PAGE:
This question makes me wish that I were 30 years younger. The advances in basic science, medicine, and data sciences, including machine learning and artificial intelligence, have been incredible over the last 10 years. And I think the advances we’ve seen so far will seem small by comparison with what we will see over the next decade. If we give adequate support to academic scientists and have a reasonable regulatory environment for companies, we can expect to see treatments for all of the diseases that currently affect us. We’re already seeing the beginning of that in the new treatments for Alzheimer’s disease. Other neurological diseases, genetic diseases, diseases like diabetes and cardiac disease, all will have effective treatments and preventatives. Gene therapy and crispr will lead to the correction of genetic defects. And AI and machine learning will help bring the right drugs to the right patients.

By your leadership since 2017, Vir company ambitiously covered a significant therapeutic category range. What are the company’s goals targeting for 2023 and what can we expect regarding the new pipeline regulatory approvals and distribution?


2023 is an exciting year for Vir. One Vir program is designed to provide better protection from flu than is provided by the available vaccines. This program is currently being tested in over 3,000 people. Once this flu season is over, we will compare the incidence and severity of flu in people who were treated with the antibody to people who received a placebo. We will have those data in early summer.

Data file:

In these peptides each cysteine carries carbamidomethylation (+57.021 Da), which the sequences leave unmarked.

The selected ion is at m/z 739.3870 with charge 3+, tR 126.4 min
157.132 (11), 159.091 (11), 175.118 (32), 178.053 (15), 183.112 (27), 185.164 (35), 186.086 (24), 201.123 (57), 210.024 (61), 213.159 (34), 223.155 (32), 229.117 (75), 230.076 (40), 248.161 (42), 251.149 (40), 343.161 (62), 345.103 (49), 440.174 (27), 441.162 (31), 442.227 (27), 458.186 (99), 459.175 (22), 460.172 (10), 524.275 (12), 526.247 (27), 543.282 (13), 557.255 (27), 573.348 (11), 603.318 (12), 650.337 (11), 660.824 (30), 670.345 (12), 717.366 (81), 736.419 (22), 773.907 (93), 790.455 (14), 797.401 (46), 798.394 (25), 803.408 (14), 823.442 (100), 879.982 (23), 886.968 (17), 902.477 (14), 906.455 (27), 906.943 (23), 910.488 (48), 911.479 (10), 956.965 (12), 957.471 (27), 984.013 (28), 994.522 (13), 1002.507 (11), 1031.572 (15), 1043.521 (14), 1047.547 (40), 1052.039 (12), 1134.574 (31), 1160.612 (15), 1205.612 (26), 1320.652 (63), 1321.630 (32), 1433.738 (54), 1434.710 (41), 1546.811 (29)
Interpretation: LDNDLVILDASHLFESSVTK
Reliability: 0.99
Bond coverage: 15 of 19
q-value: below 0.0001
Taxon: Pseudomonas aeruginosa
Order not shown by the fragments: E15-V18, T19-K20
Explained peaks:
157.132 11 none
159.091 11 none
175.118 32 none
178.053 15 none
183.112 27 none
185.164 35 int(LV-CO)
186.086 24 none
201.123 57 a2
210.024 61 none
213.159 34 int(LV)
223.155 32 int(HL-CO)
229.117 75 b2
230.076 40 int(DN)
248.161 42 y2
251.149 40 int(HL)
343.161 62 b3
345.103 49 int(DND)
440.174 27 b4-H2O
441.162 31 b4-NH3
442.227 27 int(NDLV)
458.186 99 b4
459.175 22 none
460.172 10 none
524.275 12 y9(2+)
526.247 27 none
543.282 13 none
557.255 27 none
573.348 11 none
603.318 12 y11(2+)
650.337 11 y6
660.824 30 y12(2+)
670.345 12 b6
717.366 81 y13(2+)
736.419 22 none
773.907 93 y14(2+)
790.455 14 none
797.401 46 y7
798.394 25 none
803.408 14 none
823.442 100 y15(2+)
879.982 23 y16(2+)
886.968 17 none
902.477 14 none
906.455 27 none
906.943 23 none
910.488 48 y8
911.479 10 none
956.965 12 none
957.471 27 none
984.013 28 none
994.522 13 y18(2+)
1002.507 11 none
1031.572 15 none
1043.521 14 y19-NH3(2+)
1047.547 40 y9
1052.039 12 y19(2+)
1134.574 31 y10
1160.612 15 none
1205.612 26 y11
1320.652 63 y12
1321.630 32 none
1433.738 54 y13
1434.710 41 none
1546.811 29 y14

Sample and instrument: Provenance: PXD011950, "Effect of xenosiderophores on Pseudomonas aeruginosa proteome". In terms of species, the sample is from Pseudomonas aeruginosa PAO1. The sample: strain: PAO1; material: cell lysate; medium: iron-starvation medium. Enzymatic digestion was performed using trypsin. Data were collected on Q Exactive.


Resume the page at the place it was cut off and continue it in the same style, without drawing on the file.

We also have an interesting phase 2 trial targeting a cure for hepatitis B. We will have data from this trial later this year. Hepatitis B is a major disease that affects over 300 million people around the world and greatly increases the risk of liver failure and liver cancer. A cure for this disease would be a major public health achievement and we are eagerly awaiting the results of this trial.

A third clinical program is targeted at hepatitis delta, which is the most severe form of hepatitis. Again, we will have data later this year.

If any of these trials are positive, we will move into larger phase 3 trials, and if those are positive we will work with regulatory agencies to make the drugs available to patients. The phase 3 and regulatory processes take time, so availability of any of these potential medicines is some years away still.

Regarding the Covid-19 pandemic which are the lessons we learned and what has changed both in the scientific and corporate fields?

The first thing we learned is that we were not prepared for a pandemic like this one, even though we thought we were. Now governments have recognized that we need to be better prepared and are taking steps to promote the research and development of drugs and vaccines that may help to prevent or at least to lessen the severity of future pandemics. Vaccines can now be developed faster and it is possible to make and stockpile drugs that can treat future pandemics. We know that the next pandemic is likely to be caused by one of a few types of viruses –Viruses like Covid, like flu, like Zika and a few others. Drugs and vaccines that are effective against these viral families has a good chance of being useful in future pandemics.

The second thing we learned is that effective cooperation between drug developers and regulatory agencies can shave years off of drug development times without an impact on patient safety. Some of these lessons can be applied going forward.

The third thing that I learned is that scientists all over the world –in companies and universities– selflessly gave up what they were doing to bring forward medicines and vaccines that saved millions of lives. This is a shining moment for science and for companies.

During your recent web conference with the Greek prime minster, recognized Greek diaspora members as well as top biotechnology managers that presented survey results regarding the creation of an innovative biotechnology ecosystem in Greece. Do you think this is a viable project in a reasonable timeline?